He went on to comment about his satires of literary classics in ARCADE, the brilliant but doomed (seven issues before collapse) anthological effort during the second half of the 1970s, edited by Bill Griffith and Art Spiegelman. “All of my ‘classics crucified’ pieces are intended to have a dialectical relationship with history from the shifting focus of the unworthy present. Now that the making of art is within the grasp of thousands of individuals, the false veneer of critical acclaim…must be removed. Unequivocal respect for the ‘classics’ prevents the reader from assimilating material on his own terms. I am trying to do with plot structure what [Harvey] Kurtzman and [Bill] Elder did in the early MADs [Mad Comics 1952-55] for the warbabies bombarded by media—to unmask the subliminal influences of television and especially advertising. In the same way, I try to pick up on those salient details within a great work of literature which will bring matters into a comical perspetive. It is my chosen responsibility to call into question—to see if perhaps there isn’t a little something worth laughing at.”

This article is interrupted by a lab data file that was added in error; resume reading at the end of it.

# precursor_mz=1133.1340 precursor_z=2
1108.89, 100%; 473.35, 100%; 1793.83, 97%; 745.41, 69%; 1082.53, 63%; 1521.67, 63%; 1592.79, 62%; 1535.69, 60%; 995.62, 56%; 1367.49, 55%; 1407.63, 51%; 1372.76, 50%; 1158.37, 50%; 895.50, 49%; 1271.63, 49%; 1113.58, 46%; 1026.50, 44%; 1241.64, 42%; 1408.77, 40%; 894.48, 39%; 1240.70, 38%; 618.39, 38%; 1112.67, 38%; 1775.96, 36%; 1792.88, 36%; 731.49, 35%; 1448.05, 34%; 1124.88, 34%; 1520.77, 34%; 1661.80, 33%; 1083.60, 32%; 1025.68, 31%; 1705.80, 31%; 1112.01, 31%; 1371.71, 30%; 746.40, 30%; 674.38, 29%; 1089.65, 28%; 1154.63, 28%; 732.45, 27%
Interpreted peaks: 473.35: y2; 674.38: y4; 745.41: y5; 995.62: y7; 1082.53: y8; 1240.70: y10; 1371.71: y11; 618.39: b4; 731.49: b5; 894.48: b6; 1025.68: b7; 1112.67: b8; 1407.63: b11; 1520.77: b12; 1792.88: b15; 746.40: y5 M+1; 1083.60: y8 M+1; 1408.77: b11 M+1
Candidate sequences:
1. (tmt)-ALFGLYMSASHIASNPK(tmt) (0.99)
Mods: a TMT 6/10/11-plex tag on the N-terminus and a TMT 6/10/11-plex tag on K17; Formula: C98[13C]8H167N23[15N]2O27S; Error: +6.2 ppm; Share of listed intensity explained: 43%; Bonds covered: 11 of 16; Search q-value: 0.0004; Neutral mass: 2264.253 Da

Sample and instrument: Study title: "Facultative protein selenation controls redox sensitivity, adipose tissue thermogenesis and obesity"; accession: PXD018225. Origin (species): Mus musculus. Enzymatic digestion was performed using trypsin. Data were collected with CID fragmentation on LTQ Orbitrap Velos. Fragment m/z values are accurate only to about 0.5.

Disaster Drawn: Visual Witness, Comics and Documentary Form by Hillary Chute

In an aside, he admitted, “Make no mistake about it, you have to be a bit of an egomaniac to showcase your fantasies to tens of thousands of people.” Hillary Chute’s acclaimed study, Disaster Drawn: Visual Witness, Comics and Documentary Form (2016), more than suggested that Green, in Binky Brown, did much to inaugurate the “serious documentary mode for comics globally.”

This is no small matter. Green may be said to have crystalized the semi-autobiographical impulses already expressed famously in Robert Crumb’s stories, Crumb’s persona “Flakey Foont,” like other hapless males seeking meaning (and definitely eros) amidst the sexual revolution, cheap marijuana and cultural upheaval. Crumb’s own work of the 1970s-80s, in turn, connected personally with Harvey Pekar telling more straightforward stories from Pekar’s blue collar, Cleveland daily life. And thus to Joe Sacco, a collaborator of Pekar’s before his own rise to fame drawing the stories of his travels to troubled sections of the world. The syndicated strips of Lynda Barry’s troubled childhood, later Alison Bechdel’s Fun Home helped bring into being a large, still expanding genre of comic lives recounting youthful hopes and follies. Indeed, these may arguably be the chief mode for women’s large role in comics today, a sustained Bildingsroman in a new popular art form. Way back in 1972, Green collaborated with Spiegelman and others in the pages of Funny Aminals [sic], a genre-bending little anthology of animal stories anything but funny, including the very first published slice of Spiegelman’s Maus.

Funny Animals, 1972